His company is currently valued at £1.6bn but it’s evident that Powa Technologies‘ CEO Dan Wagner would rather be known for his products than his market price. He’s certainly far from enamoured with the language surrounding startups that carry such valuations. “I don’t like the term ‘unicorn’. It’s creating the wrong dynamic around businesses,” he says. “Businesses shouldn’t be championed for the fact that they have an X or Y valuation. They should be championed for the fact that they have a great initiative, great products, customers and momentum – all the things that define a business as a success.”
While the headquarters of his e-commerce firm Powa Technologies might inhabit the same postcode area as London’s other billion-dollar startups, Wagner doesn’t associate too closely with his Shoreditch counterparts. “There’s an almost enthusiastic desire to be a unicorn and to be in some club. I don’t want to be in that club. I don’t like being in any club actually. I am the anti-tech entrepreneur in that respect,” he laughs.
Indeed, the Powa offices are a far cry from what most people would expect from a modern tech company, spanning the top two floors of Heron Tower and offering some stunning views of the city. “There are no exposed brick walls, there is no fussball table,” says Wagner. “We are not trying to put ourselves forward as something [we’re not]. We’re a very serious business.”
Yet back in 1984, Wagner was himself a fresh-faced tech entrepreneur with a big idea. His first company MAID (Market Analysis Information Database), which later became Dialog, is widely recognised as the first attempt to package electronic information and make it accessible to anybody with a computer. As Wagner remarks, “That was 1984, five years before Tim Berners-Lee presented the concept of the World Wide Web at CERN and eight years before we started using it.”
Wagner was inspired to launch MAID while working at WCRS (White Collins Rutherford Scott), the London ad agency. Yet, if it wasn’t for an inspired job application, things may have turned out differently for the entrepreneur. Having dropped out of school at 16, Wagner found himself at a disadvantage compared to other candidates. “It was very difficult to get into advertising,” he says. “Back in those days, they had the cream of the graduates putting themselves forward, so I had to do something to stand out from the pack.” Wagner knocked up an advert of himself on a huge piece of poster board and sent it to the chairman of WCRS in a taxi. It landed him a job as a runner on a salary of £2,400, the minimum wage for under-18s at the time. “I was absolutely thrilled,” he smiles.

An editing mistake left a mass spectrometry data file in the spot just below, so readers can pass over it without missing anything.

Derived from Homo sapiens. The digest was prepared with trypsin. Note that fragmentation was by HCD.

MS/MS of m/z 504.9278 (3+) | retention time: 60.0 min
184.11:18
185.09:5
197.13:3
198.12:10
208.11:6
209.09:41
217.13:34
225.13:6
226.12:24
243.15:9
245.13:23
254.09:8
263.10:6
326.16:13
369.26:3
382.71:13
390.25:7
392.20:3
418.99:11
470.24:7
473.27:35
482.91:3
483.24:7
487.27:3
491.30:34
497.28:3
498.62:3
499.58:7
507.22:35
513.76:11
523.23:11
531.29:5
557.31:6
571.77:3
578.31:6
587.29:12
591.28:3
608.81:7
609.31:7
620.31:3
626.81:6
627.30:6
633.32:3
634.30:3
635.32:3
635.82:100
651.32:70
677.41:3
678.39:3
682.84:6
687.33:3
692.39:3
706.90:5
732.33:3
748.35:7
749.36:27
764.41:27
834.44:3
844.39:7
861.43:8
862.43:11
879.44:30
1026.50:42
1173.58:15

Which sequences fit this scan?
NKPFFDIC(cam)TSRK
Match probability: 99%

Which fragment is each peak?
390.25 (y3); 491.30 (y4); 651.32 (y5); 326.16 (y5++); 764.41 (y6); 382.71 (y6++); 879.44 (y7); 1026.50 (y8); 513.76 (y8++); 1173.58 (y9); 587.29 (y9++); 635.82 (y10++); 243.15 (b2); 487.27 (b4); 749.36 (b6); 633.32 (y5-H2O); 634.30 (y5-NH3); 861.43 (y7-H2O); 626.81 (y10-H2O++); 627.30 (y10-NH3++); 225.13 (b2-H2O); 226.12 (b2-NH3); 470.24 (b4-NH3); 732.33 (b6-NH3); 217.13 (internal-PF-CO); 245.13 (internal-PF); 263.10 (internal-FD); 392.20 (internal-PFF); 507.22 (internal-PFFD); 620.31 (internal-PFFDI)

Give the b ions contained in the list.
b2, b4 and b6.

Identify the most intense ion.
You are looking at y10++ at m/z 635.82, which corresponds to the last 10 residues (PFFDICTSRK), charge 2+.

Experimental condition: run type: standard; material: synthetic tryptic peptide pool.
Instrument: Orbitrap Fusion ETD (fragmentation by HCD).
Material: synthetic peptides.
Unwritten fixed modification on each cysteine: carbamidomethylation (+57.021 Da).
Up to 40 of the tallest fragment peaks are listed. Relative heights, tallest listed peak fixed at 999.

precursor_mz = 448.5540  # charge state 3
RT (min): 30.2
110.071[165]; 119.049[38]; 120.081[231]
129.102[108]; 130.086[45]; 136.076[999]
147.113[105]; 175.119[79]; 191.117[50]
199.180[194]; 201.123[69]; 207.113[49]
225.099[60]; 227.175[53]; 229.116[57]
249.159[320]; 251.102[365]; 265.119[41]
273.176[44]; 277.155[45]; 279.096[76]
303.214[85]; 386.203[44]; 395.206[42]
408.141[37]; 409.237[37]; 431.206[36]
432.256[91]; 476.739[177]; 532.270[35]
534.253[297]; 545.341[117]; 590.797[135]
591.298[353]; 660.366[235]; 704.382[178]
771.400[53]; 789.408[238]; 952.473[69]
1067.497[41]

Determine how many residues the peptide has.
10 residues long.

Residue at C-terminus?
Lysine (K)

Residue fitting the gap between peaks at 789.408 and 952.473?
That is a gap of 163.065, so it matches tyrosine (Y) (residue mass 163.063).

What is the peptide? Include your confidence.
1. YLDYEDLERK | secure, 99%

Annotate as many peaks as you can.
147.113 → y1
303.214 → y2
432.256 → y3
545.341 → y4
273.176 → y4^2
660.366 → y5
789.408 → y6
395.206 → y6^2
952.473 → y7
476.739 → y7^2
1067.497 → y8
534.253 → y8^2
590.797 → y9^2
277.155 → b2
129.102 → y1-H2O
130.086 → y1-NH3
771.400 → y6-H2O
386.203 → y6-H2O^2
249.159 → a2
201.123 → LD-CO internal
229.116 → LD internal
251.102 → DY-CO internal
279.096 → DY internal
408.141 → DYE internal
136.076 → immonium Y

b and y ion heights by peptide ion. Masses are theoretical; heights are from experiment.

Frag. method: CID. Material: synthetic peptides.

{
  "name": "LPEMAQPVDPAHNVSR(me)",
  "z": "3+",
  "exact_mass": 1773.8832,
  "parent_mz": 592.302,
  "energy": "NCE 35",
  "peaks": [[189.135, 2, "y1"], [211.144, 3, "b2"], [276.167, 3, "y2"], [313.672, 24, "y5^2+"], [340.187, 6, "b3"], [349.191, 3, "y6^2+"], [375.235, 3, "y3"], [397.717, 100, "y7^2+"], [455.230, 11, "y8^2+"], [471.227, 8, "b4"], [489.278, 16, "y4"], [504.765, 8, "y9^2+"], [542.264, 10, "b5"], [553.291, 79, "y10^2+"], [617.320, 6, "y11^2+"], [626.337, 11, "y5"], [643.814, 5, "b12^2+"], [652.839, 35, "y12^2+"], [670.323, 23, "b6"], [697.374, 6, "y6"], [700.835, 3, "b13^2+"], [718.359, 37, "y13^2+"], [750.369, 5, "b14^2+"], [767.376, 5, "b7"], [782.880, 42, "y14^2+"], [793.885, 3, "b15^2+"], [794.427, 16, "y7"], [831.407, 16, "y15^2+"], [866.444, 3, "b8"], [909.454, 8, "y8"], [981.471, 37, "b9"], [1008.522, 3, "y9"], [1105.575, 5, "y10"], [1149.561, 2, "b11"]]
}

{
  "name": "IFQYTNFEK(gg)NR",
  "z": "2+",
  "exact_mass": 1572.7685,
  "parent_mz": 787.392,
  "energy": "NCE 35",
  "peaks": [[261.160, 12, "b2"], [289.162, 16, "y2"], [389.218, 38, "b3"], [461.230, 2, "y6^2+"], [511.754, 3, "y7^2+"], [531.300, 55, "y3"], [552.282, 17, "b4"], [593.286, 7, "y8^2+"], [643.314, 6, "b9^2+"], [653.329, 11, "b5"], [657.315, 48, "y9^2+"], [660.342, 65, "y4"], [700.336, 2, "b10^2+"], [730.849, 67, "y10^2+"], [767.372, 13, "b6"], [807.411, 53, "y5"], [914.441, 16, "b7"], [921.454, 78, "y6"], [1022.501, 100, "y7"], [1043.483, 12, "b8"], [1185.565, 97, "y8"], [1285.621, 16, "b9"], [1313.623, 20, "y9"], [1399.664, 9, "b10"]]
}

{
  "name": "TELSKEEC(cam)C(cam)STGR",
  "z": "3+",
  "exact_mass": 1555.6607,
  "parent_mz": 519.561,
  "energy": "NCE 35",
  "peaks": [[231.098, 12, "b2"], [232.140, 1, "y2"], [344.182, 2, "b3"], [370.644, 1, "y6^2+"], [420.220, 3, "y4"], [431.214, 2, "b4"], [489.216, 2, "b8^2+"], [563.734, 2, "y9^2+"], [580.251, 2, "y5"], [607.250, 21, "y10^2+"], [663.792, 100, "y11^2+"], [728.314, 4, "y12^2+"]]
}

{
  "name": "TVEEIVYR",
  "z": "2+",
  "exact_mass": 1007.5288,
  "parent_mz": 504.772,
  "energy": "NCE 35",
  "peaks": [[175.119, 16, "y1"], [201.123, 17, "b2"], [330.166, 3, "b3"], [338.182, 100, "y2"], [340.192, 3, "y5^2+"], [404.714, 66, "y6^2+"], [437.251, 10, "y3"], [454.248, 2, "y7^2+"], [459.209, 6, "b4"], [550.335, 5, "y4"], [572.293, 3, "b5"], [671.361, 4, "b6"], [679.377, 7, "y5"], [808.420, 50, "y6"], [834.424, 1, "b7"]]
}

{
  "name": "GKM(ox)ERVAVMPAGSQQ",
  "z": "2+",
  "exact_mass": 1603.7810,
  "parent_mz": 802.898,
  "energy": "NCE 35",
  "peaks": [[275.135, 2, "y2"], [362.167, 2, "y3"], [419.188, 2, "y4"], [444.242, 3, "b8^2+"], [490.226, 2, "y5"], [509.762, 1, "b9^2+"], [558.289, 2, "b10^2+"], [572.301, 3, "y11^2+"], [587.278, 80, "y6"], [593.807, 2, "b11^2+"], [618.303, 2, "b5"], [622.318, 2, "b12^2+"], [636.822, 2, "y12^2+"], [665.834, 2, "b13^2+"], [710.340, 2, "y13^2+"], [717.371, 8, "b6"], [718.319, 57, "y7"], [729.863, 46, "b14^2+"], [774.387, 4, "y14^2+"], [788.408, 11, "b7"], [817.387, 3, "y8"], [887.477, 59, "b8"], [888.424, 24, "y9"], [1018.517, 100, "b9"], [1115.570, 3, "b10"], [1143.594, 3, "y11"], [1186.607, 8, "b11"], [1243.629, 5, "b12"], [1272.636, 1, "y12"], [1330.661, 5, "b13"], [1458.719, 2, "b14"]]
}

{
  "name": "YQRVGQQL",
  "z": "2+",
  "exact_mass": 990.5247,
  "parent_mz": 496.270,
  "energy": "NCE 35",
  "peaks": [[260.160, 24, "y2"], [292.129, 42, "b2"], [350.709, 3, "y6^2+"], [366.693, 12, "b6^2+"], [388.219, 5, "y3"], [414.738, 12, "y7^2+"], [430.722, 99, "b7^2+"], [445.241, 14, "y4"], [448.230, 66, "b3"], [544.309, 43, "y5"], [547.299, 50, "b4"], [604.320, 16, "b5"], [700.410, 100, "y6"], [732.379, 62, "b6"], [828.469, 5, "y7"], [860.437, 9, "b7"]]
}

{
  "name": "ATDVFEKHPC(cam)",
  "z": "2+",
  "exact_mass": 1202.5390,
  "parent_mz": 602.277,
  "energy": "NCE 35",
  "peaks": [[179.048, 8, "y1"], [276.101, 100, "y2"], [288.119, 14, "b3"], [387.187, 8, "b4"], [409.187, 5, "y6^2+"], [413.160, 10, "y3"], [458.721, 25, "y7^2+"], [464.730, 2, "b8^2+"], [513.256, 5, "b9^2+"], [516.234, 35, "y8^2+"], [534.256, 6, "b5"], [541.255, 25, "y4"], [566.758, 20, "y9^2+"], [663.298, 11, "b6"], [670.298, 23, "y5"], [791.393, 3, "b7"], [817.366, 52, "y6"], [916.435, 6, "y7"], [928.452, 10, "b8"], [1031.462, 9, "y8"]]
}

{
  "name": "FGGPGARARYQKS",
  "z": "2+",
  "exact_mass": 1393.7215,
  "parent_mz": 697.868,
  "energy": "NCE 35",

Wagner’s imagination helped him work his way up the ranks at WCRS. Keen to make a move into account management, he started turning up in a suit. “People were saying ‘Why are you walking around in a suit? Do you want a job in account management?’” says Wagner. He was promptly promoted, which is when the idea for MAID started to emerge. “When we were pitching for advertising, I had to find out about the ice-cream market, the milk market or the market for sports cars,” says Wagner. “In those days, you’d have to go to libraries to get the information – it was quite difficult.”
At a time when computers were a cutting-edge piece of new technology, Wagner envisaged a solution to the problem faced by marketers, not to mention scientists and librarians. While admitting it was “a bit of a punt” – hardly anybody owned a computer in the early 1980s – Wagner ended up floating MAID on the London Stock Exchange in 1994, making him the youngest CEO of a public company in the UK. However, he fell foul of many commentators and industry leaders after sporting a Daffy Duck waistcoat to the media call ahead of the company’s IPO. Wagner believes the hysteria over his choice of attire was just a symptom of general attitudes towards him personally. “There was a feeling of incredulity in 1994 that a 30-year-old could be running a public company,” he says. “Today there are loads of 30-year-olds running public companies and nobody really cares because that’s not what defines an individual and their ability. But back then, it did.”
MAID prospered as dotcom companies proliferated in the mid-1990s – Wagner was invited by Bill Gates to the launch of MSN, to which MAID provided the majority of content – but suffered, like all companies, during the dotcom collapse a few years later. Dialog – as the company was renamed after its acquisition of Knight Ridder in 1997 – was eventually sold to Thomson-Reuters for $500m, shortly before the crisis culminated in March 2000. “It is very possible that, had I not sold Dialog just before the dotcom crash, a lot more value would have been applied to it as a public company [after the crash],” says Wagner. “But that’s the vagaries of the public market.”
Wagner’s attention turned to his second venture Venda, an e-commerce firm that provided cloud software services to retailers; this was ten years before the terms ‘cloud’ and software-as-a-service (SaaS) were officially coined. Venda was built using the remnants of dotcom casualty Boo.com, which Wagner acquired for £250,000 in 2000. “From the outside, Boo.com was a lot of people flying around on Concorde, drinking champagne and spending investors’ money but beneath the surface was a very capable e-commerce team,” he explains. While Wagner initially had trouble convincing people of Venda’s potential, retailers including Tesco and Laura Ashley are now using the platform, which was sold to software giant Netsuite last year.